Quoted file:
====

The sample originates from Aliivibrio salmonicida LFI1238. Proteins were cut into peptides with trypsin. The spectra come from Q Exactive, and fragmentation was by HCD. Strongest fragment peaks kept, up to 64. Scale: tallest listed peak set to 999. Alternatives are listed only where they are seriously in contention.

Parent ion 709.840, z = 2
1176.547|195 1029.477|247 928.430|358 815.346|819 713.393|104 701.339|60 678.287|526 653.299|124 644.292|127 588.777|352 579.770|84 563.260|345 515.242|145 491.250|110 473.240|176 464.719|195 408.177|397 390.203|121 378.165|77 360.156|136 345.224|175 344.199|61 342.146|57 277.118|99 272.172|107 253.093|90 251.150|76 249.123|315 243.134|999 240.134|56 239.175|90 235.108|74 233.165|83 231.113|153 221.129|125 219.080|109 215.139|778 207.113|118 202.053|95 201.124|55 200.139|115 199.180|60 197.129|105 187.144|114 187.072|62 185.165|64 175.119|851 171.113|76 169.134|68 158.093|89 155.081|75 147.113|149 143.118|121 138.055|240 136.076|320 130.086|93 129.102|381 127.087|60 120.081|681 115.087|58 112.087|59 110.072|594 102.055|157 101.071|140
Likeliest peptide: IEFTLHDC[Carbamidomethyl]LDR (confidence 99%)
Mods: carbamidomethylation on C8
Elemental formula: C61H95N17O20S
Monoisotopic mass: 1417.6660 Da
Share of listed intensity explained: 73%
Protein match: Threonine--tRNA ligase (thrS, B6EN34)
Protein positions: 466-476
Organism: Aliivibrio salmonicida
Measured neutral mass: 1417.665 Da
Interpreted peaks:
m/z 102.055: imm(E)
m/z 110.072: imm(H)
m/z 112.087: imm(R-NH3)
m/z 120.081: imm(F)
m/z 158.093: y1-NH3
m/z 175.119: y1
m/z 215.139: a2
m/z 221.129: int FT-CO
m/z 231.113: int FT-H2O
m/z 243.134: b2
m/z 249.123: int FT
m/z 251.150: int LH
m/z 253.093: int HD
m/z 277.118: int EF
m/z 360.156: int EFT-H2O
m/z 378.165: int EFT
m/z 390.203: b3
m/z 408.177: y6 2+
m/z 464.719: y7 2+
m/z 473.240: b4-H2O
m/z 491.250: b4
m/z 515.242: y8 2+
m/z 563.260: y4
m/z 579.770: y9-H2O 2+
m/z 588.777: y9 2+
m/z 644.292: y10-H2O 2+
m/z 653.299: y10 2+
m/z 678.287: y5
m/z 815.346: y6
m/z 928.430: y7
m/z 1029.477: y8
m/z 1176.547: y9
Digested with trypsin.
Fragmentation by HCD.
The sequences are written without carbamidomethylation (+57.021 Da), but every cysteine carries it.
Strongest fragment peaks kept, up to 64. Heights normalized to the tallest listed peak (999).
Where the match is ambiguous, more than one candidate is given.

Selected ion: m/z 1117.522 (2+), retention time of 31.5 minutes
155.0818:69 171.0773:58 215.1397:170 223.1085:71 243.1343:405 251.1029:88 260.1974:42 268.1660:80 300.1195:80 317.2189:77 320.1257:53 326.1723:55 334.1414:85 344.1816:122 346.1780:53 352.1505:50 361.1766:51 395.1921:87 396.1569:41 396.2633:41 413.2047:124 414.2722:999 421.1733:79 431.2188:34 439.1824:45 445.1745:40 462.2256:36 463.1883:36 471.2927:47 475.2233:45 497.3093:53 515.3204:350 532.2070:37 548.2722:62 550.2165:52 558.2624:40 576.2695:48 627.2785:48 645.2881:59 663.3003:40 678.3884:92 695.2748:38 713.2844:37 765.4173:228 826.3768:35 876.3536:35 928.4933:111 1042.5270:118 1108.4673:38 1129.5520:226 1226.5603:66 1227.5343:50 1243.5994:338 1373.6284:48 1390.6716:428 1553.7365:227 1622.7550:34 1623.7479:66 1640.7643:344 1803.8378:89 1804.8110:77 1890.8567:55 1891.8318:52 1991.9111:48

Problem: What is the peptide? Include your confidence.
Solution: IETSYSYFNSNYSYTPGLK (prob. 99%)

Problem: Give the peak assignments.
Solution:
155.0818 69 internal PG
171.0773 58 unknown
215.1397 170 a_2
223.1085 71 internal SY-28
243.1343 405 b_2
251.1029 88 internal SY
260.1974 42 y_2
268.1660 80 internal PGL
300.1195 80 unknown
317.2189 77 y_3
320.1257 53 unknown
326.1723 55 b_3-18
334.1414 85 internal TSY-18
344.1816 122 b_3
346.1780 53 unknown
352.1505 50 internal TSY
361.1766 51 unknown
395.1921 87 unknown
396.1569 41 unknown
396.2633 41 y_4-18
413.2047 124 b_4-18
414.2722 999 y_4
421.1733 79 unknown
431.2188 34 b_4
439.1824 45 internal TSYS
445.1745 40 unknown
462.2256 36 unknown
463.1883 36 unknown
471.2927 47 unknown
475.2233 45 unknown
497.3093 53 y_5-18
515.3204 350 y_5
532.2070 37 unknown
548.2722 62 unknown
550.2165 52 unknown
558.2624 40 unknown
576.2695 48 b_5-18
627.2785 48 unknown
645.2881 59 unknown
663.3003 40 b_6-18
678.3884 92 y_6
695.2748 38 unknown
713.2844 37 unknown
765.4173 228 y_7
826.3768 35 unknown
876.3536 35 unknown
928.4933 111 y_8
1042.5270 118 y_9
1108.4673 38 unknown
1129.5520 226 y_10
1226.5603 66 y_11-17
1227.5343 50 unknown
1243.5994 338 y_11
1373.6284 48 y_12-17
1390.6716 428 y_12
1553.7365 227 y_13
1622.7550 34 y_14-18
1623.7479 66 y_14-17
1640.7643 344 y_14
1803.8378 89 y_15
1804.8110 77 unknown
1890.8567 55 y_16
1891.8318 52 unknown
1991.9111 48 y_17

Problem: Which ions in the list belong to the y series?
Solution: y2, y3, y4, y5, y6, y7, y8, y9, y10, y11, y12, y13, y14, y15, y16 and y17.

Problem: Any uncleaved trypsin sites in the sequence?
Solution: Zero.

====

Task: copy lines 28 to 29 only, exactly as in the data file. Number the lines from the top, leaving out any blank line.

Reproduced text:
m/z 360.156: int EFT-H2O
m/z 378.165: int EFT